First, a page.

Latest Developments, May 11

In the latest news & analysis…

Clash of Civilizations 101
Wired reports that a US military course, which has since been cancelled, taught officers that “total war” against the world’s 1.4 billion Muslims would be necessary to protect America from terrorists.
“In the same presentation, [Army Lt. Col. Matthew A.] Dooley lays out a possible four-phase war plan to carry out a forced transformation of the Islam religion. Phase three includes possible outcomes like ‘Islam reduced to a cult status’ and ‘Saudi Arabia threatened with starvation.’

International laws protecting civilians in wartime are ‘no longer relevant,’ Dooley continues. And that opens the possibility of applying ‘the historical precedents of Dresden, Tokyo, Hiroshima, Nagasaki’ to Islam’s holiest cities, and bringing about ‘Mecca and Medina['s] destruction.’ ”

A more serious debate
Writing about the African edition of the World Economic Forum currently underway in Addis Ababa, Global Pacific & Partners’ Duncan Clarke decries the simplistic “leitmotif” of corrupt African politicians that dominates discussions of the continent’s economy.
“We need within Africa therefore to discern the deeper histories and underlying structures that moulded our economic worlds, plus the myriad forces that shape it today, let alone the unknown that will determine our lot tomorrow. There is more complexity in contemporary underdevelopment than flawed leadership allied to predation and visible political deficiencies. A more serious debate is needed.
Today there is an overabundant discourse on leadership, especially in the theatre of the talk shop, which somehow passes for sage insight or even sound economic analysis, providing a weak diagnostic framework for complex economic historiographies and contemporary realities.”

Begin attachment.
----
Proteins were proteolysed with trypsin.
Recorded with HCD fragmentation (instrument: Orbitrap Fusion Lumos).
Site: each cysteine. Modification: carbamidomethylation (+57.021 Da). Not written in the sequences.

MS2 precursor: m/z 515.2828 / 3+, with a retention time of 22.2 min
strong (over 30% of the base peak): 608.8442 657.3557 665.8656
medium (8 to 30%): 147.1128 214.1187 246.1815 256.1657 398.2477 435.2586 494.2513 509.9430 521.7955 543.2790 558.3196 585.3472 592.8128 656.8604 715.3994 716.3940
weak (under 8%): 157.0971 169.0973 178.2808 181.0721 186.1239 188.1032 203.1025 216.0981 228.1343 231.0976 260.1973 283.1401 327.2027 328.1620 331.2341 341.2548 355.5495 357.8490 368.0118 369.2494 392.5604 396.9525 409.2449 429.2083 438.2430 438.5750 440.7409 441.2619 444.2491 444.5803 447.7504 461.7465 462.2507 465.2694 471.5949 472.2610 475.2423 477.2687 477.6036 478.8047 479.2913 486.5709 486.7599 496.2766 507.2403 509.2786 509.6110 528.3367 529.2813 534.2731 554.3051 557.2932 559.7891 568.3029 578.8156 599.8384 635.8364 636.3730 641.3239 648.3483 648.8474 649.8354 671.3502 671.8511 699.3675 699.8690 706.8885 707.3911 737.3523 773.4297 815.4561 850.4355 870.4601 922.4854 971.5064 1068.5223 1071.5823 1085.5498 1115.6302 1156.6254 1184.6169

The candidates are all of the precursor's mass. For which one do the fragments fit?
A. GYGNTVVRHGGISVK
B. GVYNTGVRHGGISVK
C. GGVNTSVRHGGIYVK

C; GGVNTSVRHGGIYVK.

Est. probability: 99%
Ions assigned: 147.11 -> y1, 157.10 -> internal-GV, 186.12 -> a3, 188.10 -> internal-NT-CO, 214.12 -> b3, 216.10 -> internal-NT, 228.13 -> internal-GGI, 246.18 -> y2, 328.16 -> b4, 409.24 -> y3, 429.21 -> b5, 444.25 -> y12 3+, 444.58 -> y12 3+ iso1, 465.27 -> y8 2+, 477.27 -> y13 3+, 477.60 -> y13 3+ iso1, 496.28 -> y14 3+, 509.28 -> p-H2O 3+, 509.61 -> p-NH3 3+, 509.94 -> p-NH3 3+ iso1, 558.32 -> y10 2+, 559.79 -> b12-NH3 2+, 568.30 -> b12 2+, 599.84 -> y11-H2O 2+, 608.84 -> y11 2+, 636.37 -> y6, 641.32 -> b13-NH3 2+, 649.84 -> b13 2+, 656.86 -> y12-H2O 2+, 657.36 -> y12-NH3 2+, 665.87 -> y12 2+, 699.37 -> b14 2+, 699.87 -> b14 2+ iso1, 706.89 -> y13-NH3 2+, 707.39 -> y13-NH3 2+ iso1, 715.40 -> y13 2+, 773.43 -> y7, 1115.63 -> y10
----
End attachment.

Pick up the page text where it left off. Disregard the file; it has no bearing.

African growth
The Guardian reports that the Africa Progress Panel, led by former UN secretary general Kofi Annan, has concluded that Africa’s rapid economic growth is creating greater inequality.
“Although seven out of 10 people in the region live in countries that have averaged growth of more than 4% a year for the past decade, Annan’s study found that almost half of Africans were still living on incomes below the internationally accepted poverty benchmark of $1.25 a day.

‘It cannot be said often enough, that overall progress remains too slow and too uneven; that too many Africans remain caught in downward spirals of poverty, insecurity and marginalisation; that too few people benefit from the continent’s growth trend and rising geo-strategic importance; that too much of Africa’s enormous resource wealth remains in the hands of narrow elites and, increasingly, foreign investors without being turned into tangible benefits for its people,’ [wrote Annan in his foreword to the report.]”

Fear & loathing
A Center for Economic and Policy Research blog post examines the yawning gulf between foreign aid workers and those they are ostensibly in Haiti to help.